US Manufacturing Index Hits Two-year Low in June

July 3, 2022
US Manufacturing Index Hits Two-year Low in June July 3, 2022 Lennox Hamilton

In the European session on Friday, the US dollar rose versus its main rivals as European markets sank on increasing concerns of a recession in the aftermath of a speedier policy tightening by major central banks to combat skyrocketing inflation. Dollar strength versus the euro and the pound continued to rise, reaching more than two-week highs of 1.0485 and 1.1976, respectively, after early lows of 1.0485 and 1.1278. Versus the euro, the greenback may reach a goal of 1.02 and a target of 1.18 against the pound.

June’s record-breaking inflation in the Eurozone has pushed the European Central Bank to raise interest rates quickly in the coming months. According to the markets, the U.S. Federal Reserve is expected to boost interest rates by 75 basis points again this month.

May’s construction expenditure in the United States was unexpectedly lower than projected, according to a data issued by the Commerce Department on Friday. After increasing by 0.8% in April to a revised annual pace of $1.783 trillion, the data shows that construction expenditure fell 0.1% in May to a rate of $1.780 trillion per year.

In contrast to the 0.2% increase initially recorded for the previous month, experts had projected construction expenditure to climb by 0.4%. Spending on public building fell by 0.8 percent to $343.8 billion in the first three months of the year.

Educational building expenditure declined by 0.4% to an annual pace of $78.4 billion, but highway construction spending fell by 2.3% to an annual rate of $98.1 billion. Meanwhile, the Commerce Department reported that private construction expenditure remained essentially flat in May, coming in at an annual pace of $1.436 trillion.

A 0.2% increase in residential construction expenditure was offset by a 0.4% fall in non-residential construction spending, which was at $497.8 billion per year. The Institute for Supply Management issued a report on U.S. manufacturing activity on Friday, revealing that it dropped to its lowest level in two years in June.

Its manufacturing PMI fell to 53.0 in June from 56.1 in May, although a value over 50 indicates that the sector is seeing an uptick in activity. The index was projected to fall to 54.9 points by economists. An unexpectedly large drop in the manufacturing PMI pushed it to its lowest level since June 2020, when it touched 52.4.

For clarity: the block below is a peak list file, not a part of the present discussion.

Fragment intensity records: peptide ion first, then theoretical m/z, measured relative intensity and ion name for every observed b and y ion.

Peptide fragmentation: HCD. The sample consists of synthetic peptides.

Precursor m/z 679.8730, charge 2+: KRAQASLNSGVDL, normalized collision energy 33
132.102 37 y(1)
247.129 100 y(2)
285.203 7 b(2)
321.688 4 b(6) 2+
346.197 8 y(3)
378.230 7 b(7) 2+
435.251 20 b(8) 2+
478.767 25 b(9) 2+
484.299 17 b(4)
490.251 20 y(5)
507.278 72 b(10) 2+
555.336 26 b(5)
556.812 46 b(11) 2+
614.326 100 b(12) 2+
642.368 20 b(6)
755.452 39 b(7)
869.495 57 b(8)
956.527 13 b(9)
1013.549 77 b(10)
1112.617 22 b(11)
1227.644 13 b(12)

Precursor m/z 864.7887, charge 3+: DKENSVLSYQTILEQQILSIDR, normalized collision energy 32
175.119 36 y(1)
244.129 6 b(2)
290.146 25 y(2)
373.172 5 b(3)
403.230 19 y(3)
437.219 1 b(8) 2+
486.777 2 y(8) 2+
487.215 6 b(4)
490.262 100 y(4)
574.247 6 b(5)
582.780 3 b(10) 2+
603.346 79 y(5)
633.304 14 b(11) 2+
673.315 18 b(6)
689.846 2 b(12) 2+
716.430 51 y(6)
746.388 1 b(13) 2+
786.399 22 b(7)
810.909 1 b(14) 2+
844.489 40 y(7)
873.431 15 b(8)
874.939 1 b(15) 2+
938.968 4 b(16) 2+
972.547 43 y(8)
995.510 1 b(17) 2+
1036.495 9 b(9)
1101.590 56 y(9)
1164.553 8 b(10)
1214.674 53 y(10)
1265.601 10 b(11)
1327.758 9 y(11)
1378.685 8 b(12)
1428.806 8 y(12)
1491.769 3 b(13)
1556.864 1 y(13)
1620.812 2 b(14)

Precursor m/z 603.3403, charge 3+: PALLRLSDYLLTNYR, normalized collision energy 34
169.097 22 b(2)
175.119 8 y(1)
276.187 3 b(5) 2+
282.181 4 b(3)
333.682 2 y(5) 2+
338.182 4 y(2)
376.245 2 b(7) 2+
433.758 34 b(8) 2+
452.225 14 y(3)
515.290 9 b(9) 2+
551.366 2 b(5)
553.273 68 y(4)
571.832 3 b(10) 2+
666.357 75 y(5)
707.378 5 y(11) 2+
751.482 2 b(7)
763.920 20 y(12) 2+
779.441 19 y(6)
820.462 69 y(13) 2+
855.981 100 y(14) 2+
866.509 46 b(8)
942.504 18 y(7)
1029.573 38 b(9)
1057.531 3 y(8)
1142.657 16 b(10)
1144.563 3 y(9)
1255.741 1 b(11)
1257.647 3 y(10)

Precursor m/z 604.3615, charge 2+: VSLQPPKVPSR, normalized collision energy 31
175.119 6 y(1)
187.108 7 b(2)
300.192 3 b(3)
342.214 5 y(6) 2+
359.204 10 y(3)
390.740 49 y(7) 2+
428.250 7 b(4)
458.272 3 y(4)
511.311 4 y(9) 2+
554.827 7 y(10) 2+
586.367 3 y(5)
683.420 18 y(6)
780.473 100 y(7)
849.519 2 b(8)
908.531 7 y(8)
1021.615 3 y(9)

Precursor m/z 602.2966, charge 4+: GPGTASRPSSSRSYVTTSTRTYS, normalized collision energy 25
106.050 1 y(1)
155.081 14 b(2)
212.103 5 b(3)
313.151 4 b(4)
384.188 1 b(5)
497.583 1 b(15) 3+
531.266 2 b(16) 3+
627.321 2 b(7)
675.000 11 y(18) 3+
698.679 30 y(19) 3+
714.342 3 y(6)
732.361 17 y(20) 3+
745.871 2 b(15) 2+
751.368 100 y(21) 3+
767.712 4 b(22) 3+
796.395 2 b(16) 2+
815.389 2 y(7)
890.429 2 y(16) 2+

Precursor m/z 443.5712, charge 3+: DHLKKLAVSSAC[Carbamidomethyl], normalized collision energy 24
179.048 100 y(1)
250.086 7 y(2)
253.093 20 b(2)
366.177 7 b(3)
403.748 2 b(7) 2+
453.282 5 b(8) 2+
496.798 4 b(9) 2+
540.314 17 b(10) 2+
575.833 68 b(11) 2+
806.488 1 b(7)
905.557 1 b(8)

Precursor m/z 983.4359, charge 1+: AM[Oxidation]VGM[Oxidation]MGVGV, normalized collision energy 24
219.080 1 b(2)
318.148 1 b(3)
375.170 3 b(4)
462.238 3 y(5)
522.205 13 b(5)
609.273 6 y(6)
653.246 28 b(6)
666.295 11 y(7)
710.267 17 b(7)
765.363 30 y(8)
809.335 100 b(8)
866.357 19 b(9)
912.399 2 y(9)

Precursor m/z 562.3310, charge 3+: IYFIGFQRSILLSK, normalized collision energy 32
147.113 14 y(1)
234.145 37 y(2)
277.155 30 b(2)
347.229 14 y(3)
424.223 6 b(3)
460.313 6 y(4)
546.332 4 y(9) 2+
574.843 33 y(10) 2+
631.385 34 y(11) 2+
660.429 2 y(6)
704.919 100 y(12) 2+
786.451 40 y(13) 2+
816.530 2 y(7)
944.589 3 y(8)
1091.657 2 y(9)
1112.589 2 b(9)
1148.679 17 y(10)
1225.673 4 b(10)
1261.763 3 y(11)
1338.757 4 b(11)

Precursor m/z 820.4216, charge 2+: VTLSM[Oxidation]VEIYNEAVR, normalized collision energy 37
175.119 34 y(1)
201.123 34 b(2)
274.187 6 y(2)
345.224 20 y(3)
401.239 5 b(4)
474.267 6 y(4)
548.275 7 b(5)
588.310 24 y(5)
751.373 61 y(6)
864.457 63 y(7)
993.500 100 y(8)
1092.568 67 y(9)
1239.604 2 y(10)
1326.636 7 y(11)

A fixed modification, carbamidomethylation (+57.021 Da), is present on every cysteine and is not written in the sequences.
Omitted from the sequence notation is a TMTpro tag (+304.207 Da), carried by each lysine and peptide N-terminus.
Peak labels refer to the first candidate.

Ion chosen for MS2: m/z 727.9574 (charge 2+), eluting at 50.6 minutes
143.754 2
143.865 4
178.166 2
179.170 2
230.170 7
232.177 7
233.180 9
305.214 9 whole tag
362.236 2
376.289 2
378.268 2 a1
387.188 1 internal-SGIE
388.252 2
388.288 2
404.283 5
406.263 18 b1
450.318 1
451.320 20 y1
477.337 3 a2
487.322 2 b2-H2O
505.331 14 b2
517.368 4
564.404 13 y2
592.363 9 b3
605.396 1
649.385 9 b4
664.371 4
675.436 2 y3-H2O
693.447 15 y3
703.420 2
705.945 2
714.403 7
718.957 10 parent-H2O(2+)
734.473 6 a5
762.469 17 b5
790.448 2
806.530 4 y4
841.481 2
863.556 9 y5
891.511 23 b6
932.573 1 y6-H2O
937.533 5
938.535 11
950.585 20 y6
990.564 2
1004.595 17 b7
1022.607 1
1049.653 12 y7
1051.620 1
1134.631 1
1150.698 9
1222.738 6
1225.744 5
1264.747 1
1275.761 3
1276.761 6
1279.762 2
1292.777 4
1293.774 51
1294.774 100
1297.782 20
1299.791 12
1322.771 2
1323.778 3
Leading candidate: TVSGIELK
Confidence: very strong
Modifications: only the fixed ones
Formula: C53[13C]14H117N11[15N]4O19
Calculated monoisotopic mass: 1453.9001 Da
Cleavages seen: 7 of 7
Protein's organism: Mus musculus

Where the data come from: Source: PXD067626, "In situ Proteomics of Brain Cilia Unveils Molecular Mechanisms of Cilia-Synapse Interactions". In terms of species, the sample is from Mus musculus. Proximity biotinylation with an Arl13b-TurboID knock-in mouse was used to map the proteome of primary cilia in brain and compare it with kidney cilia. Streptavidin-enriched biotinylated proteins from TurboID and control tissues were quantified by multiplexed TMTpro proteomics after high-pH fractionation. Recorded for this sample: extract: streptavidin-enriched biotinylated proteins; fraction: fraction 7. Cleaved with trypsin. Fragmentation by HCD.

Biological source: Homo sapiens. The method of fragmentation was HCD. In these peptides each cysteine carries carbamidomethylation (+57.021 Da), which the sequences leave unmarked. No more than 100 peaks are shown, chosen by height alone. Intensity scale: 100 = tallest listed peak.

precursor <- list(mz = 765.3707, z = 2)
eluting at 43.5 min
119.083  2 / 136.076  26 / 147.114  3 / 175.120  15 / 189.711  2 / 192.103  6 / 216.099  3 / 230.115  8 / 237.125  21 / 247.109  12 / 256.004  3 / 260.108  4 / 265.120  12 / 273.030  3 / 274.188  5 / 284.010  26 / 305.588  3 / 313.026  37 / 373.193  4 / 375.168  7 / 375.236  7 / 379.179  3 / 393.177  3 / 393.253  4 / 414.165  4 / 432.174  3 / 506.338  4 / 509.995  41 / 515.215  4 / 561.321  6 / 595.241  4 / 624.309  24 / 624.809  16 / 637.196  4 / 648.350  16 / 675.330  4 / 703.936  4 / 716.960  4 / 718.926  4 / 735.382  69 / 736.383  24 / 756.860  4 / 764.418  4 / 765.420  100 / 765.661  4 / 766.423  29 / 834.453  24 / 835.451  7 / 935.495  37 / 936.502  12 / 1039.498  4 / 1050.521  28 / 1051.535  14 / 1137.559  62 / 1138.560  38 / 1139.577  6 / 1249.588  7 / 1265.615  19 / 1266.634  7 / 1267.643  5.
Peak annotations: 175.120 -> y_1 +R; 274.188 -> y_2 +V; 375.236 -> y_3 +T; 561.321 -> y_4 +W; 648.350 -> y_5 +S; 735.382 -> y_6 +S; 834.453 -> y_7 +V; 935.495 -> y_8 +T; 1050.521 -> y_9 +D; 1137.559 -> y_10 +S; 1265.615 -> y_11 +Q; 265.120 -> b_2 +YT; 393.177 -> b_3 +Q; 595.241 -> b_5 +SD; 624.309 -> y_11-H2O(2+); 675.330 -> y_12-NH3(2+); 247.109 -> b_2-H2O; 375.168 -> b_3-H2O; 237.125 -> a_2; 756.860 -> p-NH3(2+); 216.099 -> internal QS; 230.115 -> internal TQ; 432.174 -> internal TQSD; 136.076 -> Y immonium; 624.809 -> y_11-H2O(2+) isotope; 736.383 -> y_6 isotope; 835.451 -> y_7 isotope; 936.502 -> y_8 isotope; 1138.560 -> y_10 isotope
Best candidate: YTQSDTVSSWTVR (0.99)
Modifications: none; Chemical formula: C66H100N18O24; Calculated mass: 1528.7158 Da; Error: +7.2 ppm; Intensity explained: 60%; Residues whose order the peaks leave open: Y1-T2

According to Timothy R. Fiore, Chair of the ISM Manufacturing Business Survey Committee, “The United States manufacturing sector continues to be propelled, though less so in June, by demand while being held back by supply chain bottlenecks.” This statement was made by Mr. Fiore.

The headline index dropped by a larger amount than was anticipated in June as a result of the new orders index falling from 55.1 in May to 49.2 in June. Additionally, the employment index decreased to 47.3 in June from 49.6 in May, which indicates that the number of people employed in the manufacturing sector decreased for the second month in a row. According to comments made by respondents to the Business Survey Committee, “despite the Employment Index falling in May and June, enterprises improved their work on resolving moderate-term labor shortages at all stages of the supply chain,” Fiore noted.

The research also indicated that the pricing index decreased to 78.5 in June from 82.2 in May, indicating a further reduction in the rate of price increase in the sector. This was shown by the drop from 82.2 in May. The Institute for Supply Management (ISM) is going to issue its report on the activities in the service sector during the month of June on the Wednesday after next. At this time, it is anticipated that the PMI for the services sector will fall to 55.7 in June, down from 55.9 in May.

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